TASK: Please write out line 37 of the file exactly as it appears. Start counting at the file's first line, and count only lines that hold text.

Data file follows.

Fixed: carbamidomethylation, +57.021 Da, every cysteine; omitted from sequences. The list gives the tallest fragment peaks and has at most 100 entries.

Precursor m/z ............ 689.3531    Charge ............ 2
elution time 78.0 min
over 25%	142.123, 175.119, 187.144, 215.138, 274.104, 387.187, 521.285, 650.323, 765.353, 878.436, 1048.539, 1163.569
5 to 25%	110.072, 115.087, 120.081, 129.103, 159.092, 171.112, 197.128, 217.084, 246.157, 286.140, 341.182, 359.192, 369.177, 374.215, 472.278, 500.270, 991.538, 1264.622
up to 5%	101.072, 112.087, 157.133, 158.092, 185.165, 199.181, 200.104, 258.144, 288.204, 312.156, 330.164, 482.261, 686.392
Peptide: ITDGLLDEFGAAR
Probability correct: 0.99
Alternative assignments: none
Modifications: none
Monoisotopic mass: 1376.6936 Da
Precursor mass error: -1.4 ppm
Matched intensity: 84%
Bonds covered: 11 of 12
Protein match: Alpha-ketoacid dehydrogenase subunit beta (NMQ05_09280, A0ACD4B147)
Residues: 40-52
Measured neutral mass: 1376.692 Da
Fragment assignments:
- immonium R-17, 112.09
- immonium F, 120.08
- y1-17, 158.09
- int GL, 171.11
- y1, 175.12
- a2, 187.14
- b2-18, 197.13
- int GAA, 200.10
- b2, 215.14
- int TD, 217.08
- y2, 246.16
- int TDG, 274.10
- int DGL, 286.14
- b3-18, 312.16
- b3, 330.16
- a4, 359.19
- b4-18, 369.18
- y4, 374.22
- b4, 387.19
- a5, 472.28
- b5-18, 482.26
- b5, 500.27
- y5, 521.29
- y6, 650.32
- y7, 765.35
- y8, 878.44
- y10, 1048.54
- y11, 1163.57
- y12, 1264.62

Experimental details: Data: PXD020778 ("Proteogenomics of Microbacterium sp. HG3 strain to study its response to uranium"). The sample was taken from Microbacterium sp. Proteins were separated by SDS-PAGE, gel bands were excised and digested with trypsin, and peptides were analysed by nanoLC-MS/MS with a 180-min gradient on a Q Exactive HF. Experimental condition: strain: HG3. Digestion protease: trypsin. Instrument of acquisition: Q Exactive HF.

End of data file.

- b4, 387.19